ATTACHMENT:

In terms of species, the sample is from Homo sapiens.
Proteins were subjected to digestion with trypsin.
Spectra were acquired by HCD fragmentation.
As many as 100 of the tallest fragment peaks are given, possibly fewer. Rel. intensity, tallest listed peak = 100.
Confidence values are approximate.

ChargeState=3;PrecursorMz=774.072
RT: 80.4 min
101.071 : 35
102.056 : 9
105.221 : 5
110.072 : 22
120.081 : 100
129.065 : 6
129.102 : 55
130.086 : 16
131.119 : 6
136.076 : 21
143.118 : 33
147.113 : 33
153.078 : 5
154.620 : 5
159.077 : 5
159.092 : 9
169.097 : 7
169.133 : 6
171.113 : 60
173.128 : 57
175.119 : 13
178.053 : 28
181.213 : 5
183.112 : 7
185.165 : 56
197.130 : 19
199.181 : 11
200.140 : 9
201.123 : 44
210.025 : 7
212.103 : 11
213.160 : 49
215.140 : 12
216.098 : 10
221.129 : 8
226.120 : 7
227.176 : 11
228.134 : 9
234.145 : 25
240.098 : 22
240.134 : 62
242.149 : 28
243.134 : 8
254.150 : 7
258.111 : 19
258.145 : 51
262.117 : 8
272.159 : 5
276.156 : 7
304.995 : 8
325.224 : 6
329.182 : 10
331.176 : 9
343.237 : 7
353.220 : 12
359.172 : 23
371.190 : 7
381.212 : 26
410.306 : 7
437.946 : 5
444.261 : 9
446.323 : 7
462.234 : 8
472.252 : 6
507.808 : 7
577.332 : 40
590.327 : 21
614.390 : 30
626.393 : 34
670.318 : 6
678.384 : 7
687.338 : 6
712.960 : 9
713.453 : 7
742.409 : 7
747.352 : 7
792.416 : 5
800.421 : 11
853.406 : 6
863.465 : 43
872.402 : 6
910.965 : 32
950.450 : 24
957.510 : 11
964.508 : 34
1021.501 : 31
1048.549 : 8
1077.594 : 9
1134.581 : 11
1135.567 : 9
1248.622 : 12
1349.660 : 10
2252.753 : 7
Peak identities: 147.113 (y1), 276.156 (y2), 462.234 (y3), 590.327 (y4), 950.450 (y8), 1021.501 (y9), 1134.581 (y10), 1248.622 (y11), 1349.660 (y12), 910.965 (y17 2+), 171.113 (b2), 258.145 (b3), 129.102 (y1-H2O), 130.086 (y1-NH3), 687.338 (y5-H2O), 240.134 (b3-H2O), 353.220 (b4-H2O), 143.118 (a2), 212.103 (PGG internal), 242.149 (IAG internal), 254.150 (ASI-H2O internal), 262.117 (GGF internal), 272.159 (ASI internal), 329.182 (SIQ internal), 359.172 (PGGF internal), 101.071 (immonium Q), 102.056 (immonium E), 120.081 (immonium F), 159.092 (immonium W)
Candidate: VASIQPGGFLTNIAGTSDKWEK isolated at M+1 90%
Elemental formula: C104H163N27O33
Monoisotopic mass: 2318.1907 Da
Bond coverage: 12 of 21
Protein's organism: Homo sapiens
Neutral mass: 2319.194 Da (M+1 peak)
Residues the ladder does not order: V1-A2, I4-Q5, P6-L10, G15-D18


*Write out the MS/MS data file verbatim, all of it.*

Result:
In terms of species, the sample is from Homo sapiens.
Proteins were subjected to digestion with trypsin.
Spectra were acquired by HCD fragmentation.
As many as 100 of the tallest fragment peaks are given, possibly fewer. Rel. intensity, tallest listed peak = 100.
Confidence values are approximate.

ChargeState=3;PrecursorMz=774.072
RT: 80.4 min
101.071 : 35
102.056 : 9
105.221 : 5
110.072 : 22
120.081 : 100
129.065 : 6
129.102 : 55
130.086 : 16
131.119 : 6
136.076 : 21
143.118 : 33
147.113 : 33
153.078 : 5
154.620 : 5
159.077 : 5
159.092 : 9
169.097 : 7
169.133 : 6
171.113 : 60
173.128 : 57
175.119 : 13
178.053 : 28
181.213 : 5
183.112 : 7
185.165 : 56
197.130 : 19
199.181 : 11
200.140 : 9
201.123 : 44
210.025 : 7
212.103 : 11
213.160 : 49
215.140 : 12
216.098 : 10
221.129 : 8
226.120 : 7
227.176 : 11
228.134 : 9
234.145 : 25
240.098 : 22
240.134 : 62
242.149 : 28
243.134 : 8
254.150 : 7
258.111 : 19
258.145 : 51
262.117 : 8
272.159 : 5
276.156 : 7
304.995 : 8
325.224 : 6
329.182 : 10
331.176 : 9
343.237 : 7
353.220 : 12
359.172 : 23
371.190 : 7
381.212 : 26
410.306 : 7
437.946 : 5
444.261 : 9
446.323 : 7
462.234 : 8
472.252 : 6
507.808 : 7
577.332 : 40
590.327 : 21
614.390 : 30
626.393 : 34
670.318 : 6
678.384 : 7
687.338 : 6
712.960 : 9
713.453 : 7
742.409 : 7
747.352 : 7
792.416 : 5
800.421 : 11
853.406 : 6
863.465 : 43
872.402 : 6
910.965 : 32
950.450 : 24
957.510 : 11
964.508 : 34
1021.501 : 31
1048.549 : 8
1077.594 : 9
1134.581 : 11
1135.567 : 9
1248.622 : 12
1349.660 : 10
2252.753 : 7
Peak identities: 147.113 (y1), 276.156 (y2), 462.234 (y3), 590.327 (y4), 950.450 (y8), 1021.501 (y9), 1134.581 (y10), 1248.622 (y11), 1349.660 (y12), 910.965 (y17 2+), 171.113 (b2), 258.145 (b3), 129.102 (y1-H2O), 130.086 (y1-NH3), 687.338 (y5-H2O), 240.134 (b3-H2O), 353.220 (b4-H2O), 143.118 (a2), 212.103 (PGG internal), 242.149 (IAG internal), 254.150 (ASI-H2O internal), 262.117 (GGF internal), 272.159 (ASI internal), 329.182 (SIQ internal), 359.172 (PGGF internal), 101.071 (immonium Q), 102.056 (immonium E), 120.081 (immonium F), 159.092 (immonium W)
Candidate: VASIQPGGFLTNIAGTSDKWEK isolated at M+1 90%
Elemental formula: C104H163N27O33
Monoisotopic mass: 2318.1907 Da
Bond coverage: 12 of 21
Protein's organism: Homo sapiens
Neutral mass: 2319.194 Da (M+1 peak)
Residues the ladder does not order: V1-A2, I4-Q5, P6-L10, G15-D18